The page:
• May 17

    Everywhere I've ever worked this would be a huge no no. I myself rarely look at another persons chart and then only if I have something to do with that patient. Working ER I was in other patients charts because we would routinely do meds, or casts etc. In the ICU it is more rare.
    I actually live with the fear of being in trouble for doing this, but do look if it's appropriate for me to do.
    I have accidentally looked at ER pt charts while in the ICU because I thought I was getting the pt and then I don't
    You will not get into trouble for someone else being in your chart, that is all on them. As far as reporting it etc, maybe I would tell them to stay out, but not report because you will be leaving soon anyway and you won't be able to change the culture of a unit during your 3 month stay. I used to do travel nursing and the charge nurses and other nurses were often in my charts to make sure I was charting per their norm. Did I like it, no, but I really didn't care because I chart pretty good. Have never been told my charting wasn't right.

  • May 17

    Lots of ICUs and ERs don't like new grads. That is, the nurses don't want new grads in the unit. I wonder if this is what is going on. I worked in one ICU where we took and loved new grads, in the other one sadly, a new grad would have been bullied off the unit. I'm not like that but I've seen it several times.
    And in my opinion, if the other nurse was in the room with the pt then it is her problem, not yours.

  • May 17

    Everywhere I've ever worked this would be a huge no no. I myself rarely look at another persons chart and then only if I have something to do with that patient. Working ER I was in other patients charts because we would routinely do meds, or casts etc. In the ICU it is more rare.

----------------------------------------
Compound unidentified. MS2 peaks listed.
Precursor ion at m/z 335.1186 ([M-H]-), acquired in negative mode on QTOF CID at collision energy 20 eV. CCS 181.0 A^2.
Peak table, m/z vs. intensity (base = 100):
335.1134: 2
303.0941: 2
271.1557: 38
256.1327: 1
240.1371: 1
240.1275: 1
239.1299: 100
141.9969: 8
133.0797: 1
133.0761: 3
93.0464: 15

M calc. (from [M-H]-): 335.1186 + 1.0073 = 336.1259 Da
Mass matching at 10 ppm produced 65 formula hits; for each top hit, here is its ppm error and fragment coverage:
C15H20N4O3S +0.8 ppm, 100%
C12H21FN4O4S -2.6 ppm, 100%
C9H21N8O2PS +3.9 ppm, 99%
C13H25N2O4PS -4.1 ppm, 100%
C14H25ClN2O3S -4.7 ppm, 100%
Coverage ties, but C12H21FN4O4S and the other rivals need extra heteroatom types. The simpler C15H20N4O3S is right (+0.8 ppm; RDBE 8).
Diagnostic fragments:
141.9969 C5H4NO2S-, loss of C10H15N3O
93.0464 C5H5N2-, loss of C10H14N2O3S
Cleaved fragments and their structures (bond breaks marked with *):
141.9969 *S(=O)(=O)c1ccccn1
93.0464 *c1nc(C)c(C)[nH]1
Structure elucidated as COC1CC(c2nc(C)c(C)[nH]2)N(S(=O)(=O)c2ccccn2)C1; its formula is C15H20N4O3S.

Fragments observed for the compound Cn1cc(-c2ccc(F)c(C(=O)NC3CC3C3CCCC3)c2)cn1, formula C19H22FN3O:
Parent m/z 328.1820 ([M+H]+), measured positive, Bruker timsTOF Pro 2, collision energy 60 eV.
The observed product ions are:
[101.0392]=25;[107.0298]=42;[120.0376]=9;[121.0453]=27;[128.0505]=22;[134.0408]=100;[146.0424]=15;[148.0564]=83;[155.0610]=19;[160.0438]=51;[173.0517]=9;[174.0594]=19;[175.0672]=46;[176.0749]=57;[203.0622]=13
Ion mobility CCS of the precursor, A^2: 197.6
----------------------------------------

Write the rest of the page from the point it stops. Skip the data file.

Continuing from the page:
I actually live with the fear of being in trouble for doing this, but do look if it's appropriate for me to do.
    I have accidentally looked at ER pt charts while in the ICU because I thought I was getting the pt and then I don't
    You will not get into trouble for someone else being in your chart, that is all on them. As far as reporting it etc, maybe I would tell them to stay out, but not report because you will be leaving soon anyway and you won't be able to change the culture of a unit during your 3 month stay. I used to do travel nursing and the charge nurses and other nurses were often in my charts to make sure I was charting per their norm. Did I like it, no, but I really didn't care because I chart pretty good. Have never been told my charting wasn't right.

  • May 14

    I work ED and ICU. In the ED you are expected to get your pt out and to the next bed ASAP, usually within 30 minutes. There is always a charge nurse asking why you haven't gotten the pt to the floor yet. So while there might be a tiny bit of sandbagging done by some doctors/nurses it isn't as much as you think. Patients come and go throughout the shift and of course some of that happens at shift change. It sucks and we all hate it, but it is, what it is. Admission and discharge nurses are a great idea, but most places won't pay to have them.

  • May 14